Monday, June 29, 2015

Sustainable Eggs

When I think of seductive foods, some of the things that come to mind are Pasta Carbonara, a gorgeous Caesar Salad, blanched asparagus spears and toast points dipped into a barely soft-boiled egg, or a small guilty pleasure like sneaking a spoonful of raw cookie dough.  When I think of these foods, I think of the luxurious feeling on my tongue, the delicious saltiness playing against the rich creaminess, the deep satisfaction of the complex relationship of the act of eating, tasting, smelling, and yet providing for basic physical nutritional needs.  What I usually don’t think of is the potential for illness with the possibility of hospitalization or even death.  However, all of the foods just mentioned have a common ingredient that could lead to such an outcome:  undercooked or raw eggs.  
Most cooks are very careful when handling raw chicken, being aware of potential salmonella contamination.  They typically cook the chicken to 160 F – the USDA’s recommendation to kill the salmonella bacteria – wash their hands, surfaces and utensils carefully after handling raw chicken, and keep everything separate.  Some cooks are even cautious of eggs.  However, most cooks are not likely aware that the USDA also recommends that eggs be cooked to 160 degrees.  This would essentially preclude not only the above-mentioned foods, but also most breakfast egg dishes, Hollandaise sauce, homemade mayonnaise, and even many eggnog or ice cream recipes which call for little to no cooking of the eggs.

While this may seem like heartbreaking news to many food lovers, there are several ways to accommodate many of these classic dishes while minimizing the health risks associated with salmonella contamination.  One of these ways is in the selection of the eggs you purchase.  Current industrial farming practices are geared towards maximizing output while economizing on inputs.  Inputs in egg farming include, amongst other things, feed and space.  As a result, the egg-laying hens are often housed in extremely cramped enclosed quarters involving small, stacked cages with very little exposure to sun and low-cost grain to feed them.  These conditions work toward creating an environment that is conducive to sickness, virus and bacteria that are spread easily.  While the regulated industrial farms take steps to lessen the spread of disease through regimens of antibiotics and other additives, some farmers take a different approach through more sustainable farming practices.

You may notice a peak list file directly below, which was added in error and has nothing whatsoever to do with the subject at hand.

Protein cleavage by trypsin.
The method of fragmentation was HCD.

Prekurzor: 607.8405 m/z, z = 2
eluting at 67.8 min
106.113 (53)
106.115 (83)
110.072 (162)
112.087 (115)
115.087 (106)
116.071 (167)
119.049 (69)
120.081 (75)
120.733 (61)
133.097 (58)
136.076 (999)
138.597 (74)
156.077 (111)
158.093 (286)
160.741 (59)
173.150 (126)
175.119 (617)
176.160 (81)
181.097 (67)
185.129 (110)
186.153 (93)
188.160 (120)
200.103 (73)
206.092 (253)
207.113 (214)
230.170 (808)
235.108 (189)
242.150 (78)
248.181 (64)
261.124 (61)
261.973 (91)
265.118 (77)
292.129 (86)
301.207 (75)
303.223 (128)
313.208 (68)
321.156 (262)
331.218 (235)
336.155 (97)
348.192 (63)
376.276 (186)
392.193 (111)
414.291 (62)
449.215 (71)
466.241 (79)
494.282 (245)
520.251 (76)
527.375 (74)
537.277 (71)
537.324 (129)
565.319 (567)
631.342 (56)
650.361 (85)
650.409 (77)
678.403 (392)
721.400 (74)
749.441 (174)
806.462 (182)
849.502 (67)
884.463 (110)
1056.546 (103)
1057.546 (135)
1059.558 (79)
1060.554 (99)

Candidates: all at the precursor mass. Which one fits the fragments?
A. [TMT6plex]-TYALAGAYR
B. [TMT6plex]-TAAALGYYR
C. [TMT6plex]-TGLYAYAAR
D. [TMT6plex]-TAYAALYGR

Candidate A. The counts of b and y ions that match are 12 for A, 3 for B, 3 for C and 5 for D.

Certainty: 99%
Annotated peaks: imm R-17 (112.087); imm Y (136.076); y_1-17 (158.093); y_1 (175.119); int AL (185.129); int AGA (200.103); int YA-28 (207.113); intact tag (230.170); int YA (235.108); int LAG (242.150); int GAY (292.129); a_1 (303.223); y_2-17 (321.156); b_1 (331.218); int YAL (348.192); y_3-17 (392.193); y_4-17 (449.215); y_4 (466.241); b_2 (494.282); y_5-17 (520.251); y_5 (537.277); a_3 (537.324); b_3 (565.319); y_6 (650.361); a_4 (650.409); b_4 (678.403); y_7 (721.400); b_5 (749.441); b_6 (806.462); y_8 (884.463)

Sustainable egg and chicken farms are rising in popularity.  Most of these farms have gotten rid of the compartmentalized cages and give the chickens more room to roam, sunshine, fresh air, and a more varied diet, including grasses, bugs, supplemented by organically grown grain.  The outcome of these free-range, organic practices is healthier chickens that are exposed to less disease and producing far superior eggs.  Further, sustainably raised eggs are richer in nutritional values such as folic acid, vitamins B6 and B12, calcium, zinc, sulfur, magnesium, carotenoids, and choline, to name a few.  Additionally, these eggs have a richer flavor with a firmer structure that makes for a far different experience with even the most delicate dish.

While purchasing sustainable eggs is not an absolute guarantee of preventing food borne illnesses, it goes a long way towards healthier and tastier menu.  Moreover, you can further reduce risk of contaminated eggs by washing the outer shell off first before cracking them open, since that is where most of the salmonella bacteria live on eggs.  So, find your local organic free range chicken farm and eat that creamy Caesar salad, have your velvety Eggs Benedict and enjoy a luscious Pasta Carbonara.

Date Night Pasta Carbonara

Carbonara is a great date night food – particularly when trying to make an early… *impression*.  It’s silky, rich, opulent, sensuous, and satiating.  I made this early on for my husband while we were dating; I’m pretty sure it was what sealed the deal for us.  My husband has been cooking professionally in restaurants for more than 20 years, so I knew I couldn’t just slap together any old pasta dish on a plate and bat my eyelashes (although this had worked on dates in times past).  I need something downright luxurious.  So, carbonara seemed to be a really good option for my Midwestern, pork-loving guy.  It has bacon – an aphrodisiac in and of itself.  Then add the egg, cheese and some fresh black pepper and you have a little piece of heaven on your plate.  Carbonara is a really classic dish and it seems like almost everyone has their own way.  I have tried a thousand different recipes, and had pretty well settled on Nigella Lawson’s recipe, that incorporates dry vermouth (or white wine) that is cooked down with rendered pancetta.  It adds an extra depth to the dish. My version uses bacon ends cut into pieces (that I talked about in my Lentils and Rice post), which works just as well.